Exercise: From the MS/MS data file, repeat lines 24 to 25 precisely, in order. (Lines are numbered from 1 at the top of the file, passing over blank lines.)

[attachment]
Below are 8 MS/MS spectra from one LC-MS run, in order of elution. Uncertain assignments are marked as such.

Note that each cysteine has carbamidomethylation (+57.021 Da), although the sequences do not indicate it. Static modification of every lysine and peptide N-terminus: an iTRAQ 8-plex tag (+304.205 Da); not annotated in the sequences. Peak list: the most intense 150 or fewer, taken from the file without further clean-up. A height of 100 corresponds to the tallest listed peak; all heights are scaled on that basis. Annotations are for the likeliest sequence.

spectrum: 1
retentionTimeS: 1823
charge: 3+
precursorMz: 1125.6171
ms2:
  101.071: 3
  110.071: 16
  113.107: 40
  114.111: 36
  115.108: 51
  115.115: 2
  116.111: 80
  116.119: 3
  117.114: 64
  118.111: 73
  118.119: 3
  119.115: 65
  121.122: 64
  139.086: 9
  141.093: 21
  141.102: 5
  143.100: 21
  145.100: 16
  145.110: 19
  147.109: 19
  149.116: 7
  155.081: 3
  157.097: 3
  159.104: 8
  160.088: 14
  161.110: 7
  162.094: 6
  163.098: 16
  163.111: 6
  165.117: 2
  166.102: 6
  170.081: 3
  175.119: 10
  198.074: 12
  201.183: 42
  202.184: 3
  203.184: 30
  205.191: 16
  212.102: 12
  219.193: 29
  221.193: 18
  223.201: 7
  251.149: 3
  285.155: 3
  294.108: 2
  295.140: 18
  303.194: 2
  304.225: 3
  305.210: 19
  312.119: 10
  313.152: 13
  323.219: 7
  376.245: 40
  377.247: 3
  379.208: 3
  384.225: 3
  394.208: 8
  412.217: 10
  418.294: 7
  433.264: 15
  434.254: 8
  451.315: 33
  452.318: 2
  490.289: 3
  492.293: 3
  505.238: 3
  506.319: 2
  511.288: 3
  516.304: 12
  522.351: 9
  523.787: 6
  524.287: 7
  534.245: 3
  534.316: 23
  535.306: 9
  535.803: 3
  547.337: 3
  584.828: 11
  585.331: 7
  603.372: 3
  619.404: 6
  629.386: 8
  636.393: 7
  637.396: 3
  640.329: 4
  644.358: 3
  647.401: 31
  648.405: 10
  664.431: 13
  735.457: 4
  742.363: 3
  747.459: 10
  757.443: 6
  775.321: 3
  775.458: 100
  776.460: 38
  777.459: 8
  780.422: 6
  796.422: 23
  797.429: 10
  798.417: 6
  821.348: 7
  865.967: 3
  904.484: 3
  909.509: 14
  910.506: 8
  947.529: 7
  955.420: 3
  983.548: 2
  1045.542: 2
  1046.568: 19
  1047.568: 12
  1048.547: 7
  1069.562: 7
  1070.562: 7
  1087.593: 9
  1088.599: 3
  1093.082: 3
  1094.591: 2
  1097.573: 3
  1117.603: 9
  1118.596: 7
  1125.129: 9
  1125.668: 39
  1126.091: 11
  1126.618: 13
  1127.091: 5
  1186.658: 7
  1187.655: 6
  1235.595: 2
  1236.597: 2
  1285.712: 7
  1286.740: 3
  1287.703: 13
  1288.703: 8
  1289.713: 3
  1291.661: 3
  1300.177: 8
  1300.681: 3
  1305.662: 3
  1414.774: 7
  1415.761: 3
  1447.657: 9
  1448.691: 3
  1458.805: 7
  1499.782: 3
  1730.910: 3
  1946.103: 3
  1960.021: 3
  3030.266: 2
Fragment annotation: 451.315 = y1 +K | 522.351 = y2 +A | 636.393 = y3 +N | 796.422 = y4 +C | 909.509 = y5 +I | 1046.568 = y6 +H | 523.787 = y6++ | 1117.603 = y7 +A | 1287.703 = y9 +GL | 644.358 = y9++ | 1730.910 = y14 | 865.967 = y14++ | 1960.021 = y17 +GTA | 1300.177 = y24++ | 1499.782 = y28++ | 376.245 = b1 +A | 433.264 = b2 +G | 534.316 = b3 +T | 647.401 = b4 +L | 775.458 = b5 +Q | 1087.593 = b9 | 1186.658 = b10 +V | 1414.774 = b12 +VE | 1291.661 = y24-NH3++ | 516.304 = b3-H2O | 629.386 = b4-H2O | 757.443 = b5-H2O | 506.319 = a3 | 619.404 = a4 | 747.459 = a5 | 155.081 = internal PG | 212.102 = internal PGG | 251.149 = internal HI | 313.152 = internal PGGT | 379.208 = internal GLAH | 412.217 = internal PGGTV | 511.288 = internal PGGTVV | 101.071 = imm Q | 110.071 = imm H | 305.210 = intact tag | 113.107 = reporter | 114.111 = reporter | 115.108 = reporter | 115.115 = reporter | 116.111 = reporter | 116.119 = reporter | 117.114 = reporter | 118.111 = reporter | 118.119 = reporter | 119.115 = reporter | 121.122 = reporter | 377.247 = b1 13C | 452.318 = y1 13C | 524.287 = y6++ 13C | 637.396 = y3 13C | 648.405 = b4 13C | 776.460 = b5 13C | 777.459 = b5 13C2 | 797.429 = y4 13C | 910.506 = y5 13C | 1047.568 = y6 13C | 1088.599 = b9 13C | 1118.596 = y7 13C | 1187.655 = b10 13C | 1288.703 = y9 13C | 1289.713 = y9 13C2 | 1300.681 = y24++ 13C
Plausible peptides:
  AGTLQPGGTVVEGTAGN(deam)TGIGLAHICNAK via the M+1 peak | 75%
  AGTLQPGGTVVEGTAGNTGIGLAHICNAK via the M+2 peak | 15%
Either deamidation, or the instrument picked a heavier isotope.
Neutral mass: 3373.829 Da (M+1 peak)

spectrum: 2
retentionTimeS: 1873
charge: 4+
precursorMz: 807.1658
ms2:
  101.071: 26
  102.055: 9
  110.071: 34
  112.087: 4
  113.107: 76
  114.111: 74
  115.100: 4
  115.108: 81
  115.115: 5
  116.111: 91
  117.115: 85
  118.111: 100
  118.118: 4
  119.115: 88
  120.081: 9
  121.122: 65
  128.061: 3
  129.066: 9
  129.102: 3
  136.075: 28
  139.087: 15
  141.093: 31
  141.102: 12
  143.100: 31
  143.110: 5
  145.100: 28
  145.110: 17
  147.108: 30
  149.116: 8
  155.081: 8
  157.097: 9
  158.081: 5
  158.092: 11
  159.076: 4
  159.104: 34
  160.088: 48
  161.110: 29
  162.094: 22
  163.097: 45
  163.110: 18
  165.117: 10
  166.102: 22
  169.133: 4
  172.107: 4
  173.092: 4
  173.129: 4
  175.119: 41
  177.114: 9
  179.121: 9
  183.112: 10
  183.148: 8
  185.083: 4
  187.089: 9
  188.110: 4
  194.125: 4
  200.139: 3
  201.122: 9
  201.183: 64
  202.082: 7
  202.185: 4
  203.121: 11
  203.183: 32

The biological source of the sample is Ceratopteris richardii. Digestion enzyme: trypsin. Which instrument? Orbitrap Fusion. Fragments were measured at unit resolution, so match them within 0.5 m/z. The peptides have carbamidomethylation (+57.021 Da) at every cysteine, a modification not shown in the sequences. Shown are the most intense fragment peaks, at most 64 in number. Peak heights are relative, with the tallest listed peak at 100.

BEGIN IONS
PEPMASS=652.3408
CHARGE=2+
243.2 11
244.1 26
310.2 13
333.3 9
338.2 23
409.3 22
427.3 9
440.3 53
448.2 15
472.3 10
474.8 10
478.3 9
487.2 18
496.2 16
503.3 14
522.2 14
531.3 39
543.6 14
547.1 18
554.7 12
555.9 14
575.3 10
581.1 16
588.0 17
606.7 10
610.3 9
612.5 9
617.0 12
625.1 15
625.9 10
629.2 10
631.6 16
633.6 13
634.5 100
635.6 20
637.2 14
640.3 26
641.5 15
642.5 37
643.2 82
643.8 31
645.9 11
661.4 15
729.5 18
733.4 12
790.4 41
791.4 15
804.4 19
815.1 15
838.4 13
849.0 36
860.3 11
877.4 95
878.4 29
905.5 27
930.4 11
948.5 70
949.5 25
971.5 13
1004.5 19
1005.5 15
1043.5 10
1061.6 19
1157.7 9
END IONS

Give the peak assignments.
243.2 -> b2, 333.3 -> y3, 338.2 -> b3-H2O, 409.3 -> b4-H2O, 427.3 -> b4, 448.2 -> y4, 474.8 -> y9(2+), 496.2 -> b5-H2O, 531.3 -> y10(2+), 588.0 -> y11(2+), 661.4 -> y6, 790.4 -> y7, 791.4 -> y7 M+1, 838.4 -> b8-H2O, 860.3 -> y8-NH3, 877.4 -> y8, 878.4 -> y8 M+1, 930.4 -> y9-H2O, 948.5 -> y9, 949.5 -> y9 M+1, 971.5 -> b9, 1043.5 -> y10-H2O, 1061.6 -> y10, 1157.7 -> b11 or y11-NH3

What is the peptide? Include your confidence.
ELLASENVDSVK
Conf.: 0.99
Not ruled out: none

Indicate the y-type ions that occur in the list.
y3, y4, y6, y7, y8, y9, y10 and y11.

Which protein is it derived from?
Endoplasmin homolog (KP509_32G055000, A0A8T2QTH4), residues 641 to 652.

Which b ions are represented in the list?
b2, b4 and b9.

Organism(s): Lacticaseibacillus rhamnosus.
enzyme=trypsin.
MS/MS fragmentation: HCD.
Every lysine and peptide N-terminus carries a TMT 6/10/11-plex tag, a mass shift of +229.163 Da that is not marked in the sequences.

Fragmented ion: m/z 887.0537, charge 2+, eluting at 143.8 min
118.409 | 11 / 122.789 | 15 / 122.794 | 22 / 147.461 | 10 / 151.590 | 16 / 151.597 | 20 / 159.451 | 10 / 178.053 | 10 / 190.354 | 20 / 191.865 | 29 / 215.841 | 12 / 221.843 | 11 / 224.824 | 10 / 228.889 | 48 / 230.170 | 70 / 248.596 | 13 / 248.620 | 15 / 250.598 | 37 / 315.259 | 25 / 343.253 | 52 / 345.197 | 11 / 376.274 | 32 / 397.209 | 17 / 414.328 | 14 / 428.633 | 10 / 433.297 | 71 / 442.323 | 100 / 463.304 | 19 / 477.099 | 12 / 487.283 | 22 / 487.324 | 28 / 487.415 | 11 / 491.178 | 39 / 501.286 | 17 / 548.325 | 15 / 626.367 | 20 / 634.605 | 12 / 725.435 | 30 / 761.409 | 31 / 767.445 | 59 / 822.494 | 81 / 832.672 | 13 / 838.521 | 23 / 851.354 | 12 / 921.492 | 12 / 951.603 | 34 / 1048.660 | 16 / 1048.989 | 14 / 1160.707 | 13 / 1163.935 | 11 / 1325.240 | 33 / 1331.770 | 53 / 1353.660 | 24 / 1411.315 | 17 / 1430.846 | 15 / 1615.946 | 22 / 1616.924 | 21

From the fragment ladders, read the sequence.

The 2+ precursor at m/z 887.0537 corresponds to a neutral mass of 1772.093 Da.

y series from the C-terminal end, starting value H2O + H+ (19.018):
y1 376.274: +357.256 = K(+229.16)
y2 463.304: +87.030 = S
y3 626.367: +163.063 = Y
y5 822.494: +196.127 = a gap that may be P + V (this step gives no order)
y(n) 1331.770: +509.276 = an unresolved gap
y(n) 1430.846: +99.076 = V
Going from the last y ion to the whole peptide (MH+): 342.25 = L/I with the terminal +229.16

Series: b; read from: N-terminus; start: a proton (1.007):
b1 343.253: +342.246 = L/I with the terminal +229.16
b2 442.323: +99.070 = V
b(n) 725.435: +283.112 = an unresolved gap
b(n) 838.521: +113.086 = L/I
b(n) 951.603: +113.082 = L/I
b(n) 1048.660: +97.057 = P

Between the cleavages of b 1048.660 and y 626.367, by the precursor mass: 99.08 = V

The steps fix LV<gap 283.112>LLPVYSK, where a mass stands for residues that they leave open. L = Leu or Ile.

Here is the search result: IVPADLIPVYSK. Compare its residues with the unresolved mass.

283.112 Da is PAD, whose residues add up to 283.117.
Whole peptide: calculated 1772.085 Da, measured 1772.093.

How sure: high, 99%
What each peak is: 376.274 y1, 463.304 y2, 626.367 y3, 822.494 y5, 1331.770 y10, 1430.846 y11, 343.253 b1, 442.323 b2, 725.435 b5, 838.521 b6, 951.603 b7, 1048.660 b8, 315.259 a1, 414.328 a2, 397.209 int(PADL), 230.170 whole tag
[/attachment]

  143.100: 21
  145.100: 16